Why a Character Like ‘Credit Squirrel’ Works for Millennials’ Financial Education

By Right About Money Staff Report

February 9, 2017

Millennials generally post dismal financial literacy scores. Yet the stakes are especially high for this generation, having come of age without the security of a traditional pension.

Only 24% of Millennials demonstrate basic financial knowledge, according to a study by the George Washington Global Financial Literacy Excellence Center. More than half worry they will not be able to repay their student debt, and 30% are overdrawn on their checking account.

The effort to bring this next generation—larger than the boomers in number—along, financially speaking, is disjointed at best. But New Hampshire, where Millennials have the highest average level of student debt ($36,101 in 2015) of any state, is taking aim.

Bellwether Community Credit Union recently launched a series of videos, handouts and infographics aimed at the 18-to-30 crowd. The online material is available to members and nonmembers. Citizen’s Bank, New Hampshire’s largest bank, launched a website to help young people better understand their college loans.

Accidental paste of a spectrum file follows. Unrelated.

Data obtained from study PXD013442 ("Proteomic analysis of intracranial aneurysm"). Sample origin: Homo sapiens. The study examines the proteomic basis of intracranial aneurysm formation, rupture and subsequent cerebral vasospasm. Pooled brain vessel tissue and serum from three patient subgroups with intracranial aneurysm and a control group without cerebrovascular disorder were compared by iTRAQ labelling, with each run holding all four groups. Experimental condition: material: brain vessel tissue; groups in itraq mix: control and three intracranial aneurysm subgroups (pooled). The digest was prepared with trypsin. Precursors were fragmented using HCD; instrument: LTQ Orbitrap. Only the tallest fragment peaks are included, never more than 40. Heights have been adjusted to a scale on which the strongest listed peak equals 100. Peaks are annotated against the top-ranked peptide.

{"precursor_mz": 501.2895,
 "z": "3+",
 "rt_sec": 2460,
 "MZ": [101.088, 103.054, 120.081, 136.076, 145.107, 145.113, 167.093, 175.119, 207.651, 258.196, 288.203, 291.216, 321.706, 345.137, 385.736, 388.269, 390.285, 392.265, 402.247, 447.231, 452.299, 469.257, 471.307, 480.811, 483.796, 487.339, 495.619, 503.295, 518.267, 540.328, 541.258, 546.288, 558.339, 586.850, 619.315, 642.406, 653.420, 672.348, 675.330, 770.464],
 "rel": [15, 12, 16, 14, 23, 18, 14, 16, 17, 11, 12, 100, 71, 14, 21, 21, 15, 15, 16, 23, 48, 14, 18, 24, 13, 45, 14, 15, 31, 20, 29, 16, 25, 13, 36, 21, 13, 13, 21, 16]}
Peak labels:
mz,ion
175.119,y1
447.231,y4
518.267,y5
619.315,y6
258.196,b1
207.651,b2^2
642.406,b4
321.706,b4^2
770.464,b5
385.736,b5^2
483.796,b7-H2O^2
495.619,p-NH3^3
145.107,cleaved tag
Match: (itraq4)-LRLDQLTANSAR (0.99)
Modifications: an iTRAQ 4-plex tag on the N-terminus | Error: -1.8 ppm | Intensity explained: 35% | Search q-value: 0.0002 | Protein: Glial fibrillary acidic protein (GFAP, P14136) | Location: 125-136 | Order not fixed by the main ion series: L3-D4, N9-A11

Citizens, with 72 branches in the state, also has programs to help Millennials consolidate student debt and lower their interest rate. Four in five young adults in New Hampshire worry about their ability to repay student loans, a Citizens Bank study found.

Marketing for the programs is at times offbeat. But that’s by design. Spots are designed for younger eyes and distribution via text, Instagram or other social media. In one spot, an animated squirrel donning a green visor and with a British accent gives credit score advice to a woman snacking under a tree.

“A credit score is a three-digit number that’s calculated by credit bureaus and gives banks, credit unions and landlords an idea of how likely you are to pay your loan or rent on time,” the “Credit Squirrel” says. “Most scores are between 350 and 800. Anything above 720 is considered prime.”

If the approach seems simple-minded, remember that Millennials have experienced a different set of economic realities than earlier generations. They frequently change jobs. They don’t write checks or even have checkbooks. They tackle most financial needs online and in real time. They have shorter attention spans. They have more student debt.

And the vast majority need to start at the beginning and learn the basics, including how credit scores work. Thank you, Credit Squirrel.

What other states are doing:

Lifting the unbanked in Tennessee

Will Ohio backtrack on financial education?

How students in Washington State are gaining an edge

Budget in shambles, New Mexico stumbles on Financial Education

 

 

 

 

Posted in Home & Community, Inclusion, Student Loans, Uncategorized on February, 2017